This is just one of many calls from concerned consumers AAA's Chuck Mai has heard from since gas prices began rising.
"It's really a hardship on people," he said. "People are truly suffering. They are dealing without other necessities just to buy their fuel."
Industry reports show the most affected areas are the Midwest and southern region, including Oklahoma, Texas and Louisiana primarily, which Mai says is unprecedented.
The problem, he says, is not solely the refineries that have suffered devastation, but, ultimately, there is a chronic capacity problem with the industry in America that needs to be addressed.
"Not only have we not seen any new refineries built in 30 years, the ones we have have not been well maintained," Mai said. "The refineries are very vulnerable. They need to be maintained properly. We need to encourage the industry, we need to even encourage government, to put mandates on the industry that will ensure this kind of situation doesn't happen again."
Mike Bernard, president of Mid Continent Oil and Gas Association of Oklahoma, says the nation is facing unusual seasonal price spikes. And it has little, if anything, to do with the cost of crude oil, which typically is the primary factor behind the cost of fuel.
"Overall, refineries have been operating below 90 percent for about 18 consecutive weeks," Bernard said.
Part of this, he says, can be attributed to the annual spring price increase which is the result of regular spring refinery maintenance schedules, such as the gasoline change-over from winter-grade to summer-grade fuel.
"Plus we have the fact that several refineries have had some breakdowns, which we can't forecast, such as the problem at Wynnewood," he said. "All those things combined have just led to what is an unusual price spike. But I think people in the industry think it will settle down."
One local businessman is skeptical, however.
Michael Gurley says he is no longer able to absorb the cost of rising fuel prices, and that those in the floral business are getting a double-whammy.
"The wholesalers give us a fuel charge and a delivery charge on top of the cost of flowers," said Gurley, owner of Michael's a Fine Florist, 7654 N Western. This, combined with the rising fuel prices, is forcing him and others in the floral business to raise delivery charges.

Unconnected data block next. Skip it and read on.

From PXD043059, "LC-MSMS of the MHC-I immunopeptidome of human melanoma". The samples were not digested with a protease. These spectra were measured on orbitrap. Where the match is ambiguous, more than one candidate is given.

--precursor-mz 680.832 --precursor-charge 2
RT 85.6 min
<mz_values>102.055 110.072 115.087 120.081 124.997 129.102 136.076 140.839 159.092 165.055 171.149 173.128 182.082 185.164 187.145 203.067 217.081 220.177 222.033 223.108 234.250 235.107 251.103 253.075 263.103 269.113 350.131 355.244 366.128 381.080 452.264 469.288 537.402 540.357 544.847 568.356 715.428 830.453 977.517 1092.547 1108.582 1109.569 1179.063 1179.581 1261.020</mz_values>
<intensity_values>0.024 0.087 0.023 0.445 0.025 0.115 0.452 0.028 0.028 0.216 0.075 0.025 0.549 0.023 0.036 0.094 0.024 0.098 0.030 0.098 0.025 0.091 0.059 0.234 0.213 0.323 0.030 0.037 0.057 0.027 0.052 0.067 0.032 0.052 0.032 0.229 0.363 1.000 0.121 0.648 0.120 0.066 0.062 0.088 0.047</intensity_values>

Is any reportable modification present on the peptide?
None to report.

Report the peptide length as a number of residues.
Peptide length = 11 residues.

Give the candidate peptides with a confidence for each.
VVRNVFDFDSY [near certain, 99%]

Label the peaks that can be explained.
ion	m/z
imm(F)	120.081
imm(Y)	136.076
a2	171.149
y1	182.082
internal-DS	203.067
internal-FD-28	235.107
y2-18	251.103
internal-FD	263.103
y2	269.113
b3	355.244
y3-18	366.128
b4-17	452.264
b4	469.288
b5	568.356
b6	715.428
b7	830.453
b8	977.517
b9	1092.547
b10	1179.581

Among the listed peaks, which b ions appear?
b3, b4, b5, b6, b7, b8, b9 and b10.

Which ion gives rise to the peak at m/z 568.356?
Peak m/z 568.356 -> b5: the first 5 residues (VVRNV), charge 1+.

Florists are now paying a fee to wholesalers between 3.5 and 4 percent of their total merchandise cost. This is up from about 2.75 percent at the same time last year.
"When you add that up per stem, it's only a couple of pennies, but it really does add up," he said.
In addition, he and others are having to pass the increased costs on to consumers by raising delivery charges.
Gurley says his across-the-board delivery charge is up to $8, but if customers want what he calls a timed delivery, they'll have to pay an additional $10-$20.
"They pay a special charge because I have to take an employee and a truck out of route," he said. "People understand it. They don't like it, but they understand it."
This, he said was especially the case around Mother's Day. "They didn't care," he said.
Gurley says one saving grace has been the Metro Oklahoma City Florists Delivery Inc. program, which consists of about 20-30 members.
With the more than 25-year-old coop, local florists meet in a central location with their daily deliveries, divide them out according to area - or zip code - and keep each other from having to drive all over the metro area making deliveries.
"It's all done with floral employees, it's not a 'delivery service'," he said. "My employee who knows how to handle flowers will deliver somebody else's flowers. And my flowers will be delivered by another florist in their area.
"It's very efficient," he continued. "It saves money. It's doesn't make money, but it does save money."
The future looks bright
Echoing Bernard's sentiments, Mai says he predicts positive change in the near future.
"I really think we're seeing the light at the end of the tunnel," he said. "Wynnewood is back up and running at nearly 100 percent."
Furthermore, many of the refineries that were down in April are coming back online and making good progress toward resuming full operation.
"If we can just get through Memorial Day, then I'm convinced we'll see prices begin to moderate."
As of press time, the highest recorded price for regular unleaded in Oklahoma City was $3.299 on May 22, up from $2.592 the same time last year.
For more information on daily gas prices, view AAA's Fuel Gauge Report at www.fuelgaugereport.com